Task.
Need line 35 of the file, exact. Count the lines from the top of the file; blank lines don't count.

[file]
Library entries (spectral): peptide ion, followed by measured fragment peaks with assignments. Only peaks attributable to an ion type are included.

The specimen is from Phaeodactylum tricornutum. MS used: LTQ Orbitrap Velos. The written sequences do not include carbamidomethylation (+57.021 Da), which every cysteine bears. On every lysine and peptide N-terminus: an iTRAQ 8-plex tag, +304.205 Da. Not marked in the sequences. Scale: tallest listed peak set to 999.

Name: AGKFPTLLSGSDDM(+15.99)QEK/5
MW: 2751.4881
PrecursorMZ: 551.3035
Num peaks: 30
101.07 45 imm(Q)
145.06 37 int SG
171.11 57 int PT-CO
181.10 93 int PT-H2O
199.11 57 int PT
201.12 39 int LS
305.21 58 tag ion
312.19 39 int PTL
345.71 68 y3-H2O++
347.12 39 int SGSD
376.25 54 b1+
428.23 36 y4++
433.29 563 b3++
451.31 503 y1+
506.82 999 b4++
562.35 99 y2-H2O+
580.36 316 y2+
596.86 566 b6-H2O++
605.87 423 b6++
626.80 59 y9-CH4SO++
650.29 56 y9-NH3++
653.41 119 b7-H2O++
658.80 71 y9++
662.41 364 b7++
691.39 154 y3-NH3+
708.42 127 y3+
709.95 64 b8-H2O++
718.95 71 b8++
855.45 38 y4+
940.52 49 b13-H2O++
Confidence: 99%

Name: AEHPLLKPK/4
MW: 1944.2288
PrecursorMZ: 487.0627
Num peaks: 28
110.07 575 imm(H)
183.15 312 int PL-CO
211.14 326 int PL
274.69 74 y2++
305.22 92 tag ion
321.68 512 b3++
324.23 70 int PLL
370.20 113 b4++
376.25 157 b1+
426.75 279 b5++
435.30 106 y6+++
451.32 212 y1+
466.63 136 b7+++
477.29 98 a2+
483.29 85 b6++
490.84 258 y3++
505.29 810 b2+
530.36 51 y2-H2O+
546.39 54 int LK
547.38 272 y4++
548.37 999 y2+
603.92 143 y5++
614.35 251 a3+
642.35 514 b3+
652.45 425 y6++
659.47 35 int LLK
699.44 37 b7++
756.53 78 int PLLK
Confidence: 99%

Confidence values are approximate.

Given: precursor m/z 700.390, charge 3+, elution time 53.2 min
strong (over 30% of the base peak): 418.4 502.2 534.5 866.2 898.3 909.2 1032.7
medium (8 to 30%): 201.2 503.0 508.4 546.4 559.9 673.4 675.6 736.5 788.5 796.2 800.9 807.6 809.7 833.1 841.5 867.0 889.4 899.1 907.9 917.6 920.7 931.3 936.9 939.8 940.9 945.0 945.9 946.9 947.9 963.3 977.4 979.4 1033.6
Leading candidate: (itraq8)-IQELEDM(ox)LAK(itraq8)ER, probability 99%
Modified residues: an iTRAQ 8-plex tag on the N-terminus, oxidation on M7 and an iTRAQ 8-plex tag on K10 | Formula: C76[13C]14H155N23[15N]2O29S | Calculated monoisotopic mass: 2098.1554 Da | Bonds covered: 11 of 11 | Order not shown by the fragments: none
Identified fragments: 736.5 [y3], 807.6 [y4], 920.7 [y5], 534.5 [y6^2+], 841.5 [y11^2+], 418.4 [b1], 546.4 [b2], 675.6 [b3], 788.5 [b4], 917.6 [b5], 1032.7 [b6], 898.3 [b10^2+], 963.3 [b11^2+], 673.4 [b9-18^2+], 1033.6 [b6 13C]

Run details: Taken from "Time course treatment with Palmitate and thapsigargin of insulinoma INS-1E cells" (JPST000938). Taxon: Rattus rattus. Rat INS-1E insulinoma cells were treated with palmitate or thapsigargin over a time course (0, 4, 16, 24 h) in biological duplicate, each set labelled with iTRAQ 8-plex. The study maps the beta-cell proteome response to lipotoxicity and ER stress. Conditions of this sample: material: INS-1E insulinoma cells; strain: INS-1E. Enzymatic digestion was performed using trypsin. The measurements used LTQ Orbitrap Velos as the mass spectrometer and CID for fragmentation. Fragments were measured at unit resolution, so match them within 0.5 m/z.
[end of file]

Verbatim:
855.45 38 y4+